AS a young Barkinji man, Daniel Lockhart has something to say, and thousands have now taken notice.
The Ballarat Grammar School VCE boarder was named in the top 10 for a national competition that asked students from an indigenous background to speak as if they were elected Australian prime minister – the nation’s first among its original inhabitants.
More than 600 young indigenous Australians spoke of the issues that matter most to them for the Australian Indigenous Mentoring Experience (AIME) "The Other Election".
Their speeches – written, rehearsed and recorded in just two hours – were then voted on by an online audience.
Daniel was announced as being in the top 10 and he eventually finished sixth.
The 18-year-old’s speech focused on the importance of education, because if it wasn’t for the education his nan and great-nan had fought so hard to gain, the 18-year-old would not have had the opportunities he enjoys now.
“I was motivated by my family,” Daniel said. “My grandmother is very much into education.
“The theme was for equal opportunity of education between rural and city schools. I am from a small country town (Jerilderie) and a lot of rural schools have disadvantage.
“So my speech was about all disadvantage, not just indigenous.”
Daniel was invited by Ballarat Grammar School when AIME came to the University of Ballarat as part of a national tour.
He recorded his first speech at the university and, upon becoming a finalist, flew up to Sydney to have his speech recorded at Foxtel’s studio.
“It was in front of a camera, not a lot of people, but there were still some nerves,” he admitted.
It has been a busy year for Daniel, who is studying VCE English, maths, system engineering, product development and business.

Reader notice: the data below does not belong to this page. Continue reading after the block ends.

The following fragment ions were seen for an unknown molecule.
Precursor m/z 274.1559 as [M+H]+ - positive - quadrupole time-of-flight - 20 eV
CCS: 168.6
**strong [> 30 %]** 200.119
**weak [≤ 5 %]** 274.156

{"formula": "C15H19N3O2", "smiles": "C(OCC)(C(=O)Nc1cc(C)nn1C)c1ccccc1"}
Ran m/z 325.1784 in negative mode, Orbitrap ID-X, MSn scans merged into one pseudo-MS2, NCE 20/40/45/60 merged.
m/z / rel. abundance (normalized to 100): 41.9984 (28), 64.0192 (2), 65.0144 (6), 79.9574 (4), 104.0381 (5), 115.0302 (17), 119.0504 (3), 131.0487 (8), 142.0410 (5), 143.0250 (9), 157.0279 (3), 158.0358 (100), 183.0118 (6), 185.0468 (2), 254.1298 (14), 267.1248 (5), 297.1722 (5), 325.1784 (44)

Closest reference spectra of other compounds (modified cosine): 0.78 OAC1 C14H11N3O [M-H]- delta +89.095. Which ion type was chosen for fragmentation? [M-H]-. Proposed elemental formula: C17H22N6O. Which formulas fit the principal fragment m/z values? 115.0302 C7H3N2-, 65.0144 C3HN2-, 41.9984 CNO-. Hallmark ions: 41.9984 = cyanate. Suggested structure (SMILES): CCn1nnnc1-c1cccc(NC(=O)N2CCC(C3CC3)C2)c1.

However he has not ruled out a career in politics. His experience as an 18-year-old may yet prove to be good practice.
Transcript of Daniel's speech
I’m Daniel Lockhart. I want to tell you a story about an Australian family. My family.
I’m a Barkinji man from New South Wales. I live in a small country town of about 1000 people that has no high school.
I am passionate about education because of the way it has impacted my family from generation to generation.
Now that I am PM, the first change I will be making in office is education reforms, including better facilities and funding for rural schools to address the imbalance between rural and city learning environments.
Let me take you to the 1930s when my great-nan was just a little girl. The only way she was able to learn English was on a station when another little girl talked to her. To think that little girl got in trouble for sharing with my great-nan.
Skipping ahead to the 1960s, Great-Nan’s daughter Nanny Brown – my nan – told me a story about how she had to sneak into school to get an education. As you can see, my family had to fight against all odds to go to school.
Now that it is 2013, their legacy has provided me with opportunities that they didn’t have. That is what has brought me here today.
I believe we must have equal education no matter who you are, or where you come from. As prime minister I will bring about improvements and funding for schools proportionate to their needs. This is the only way for us to build a better Australia.
I am Daniel Lockhart. Remember the name. I am proud to be the first indigenous prime minister.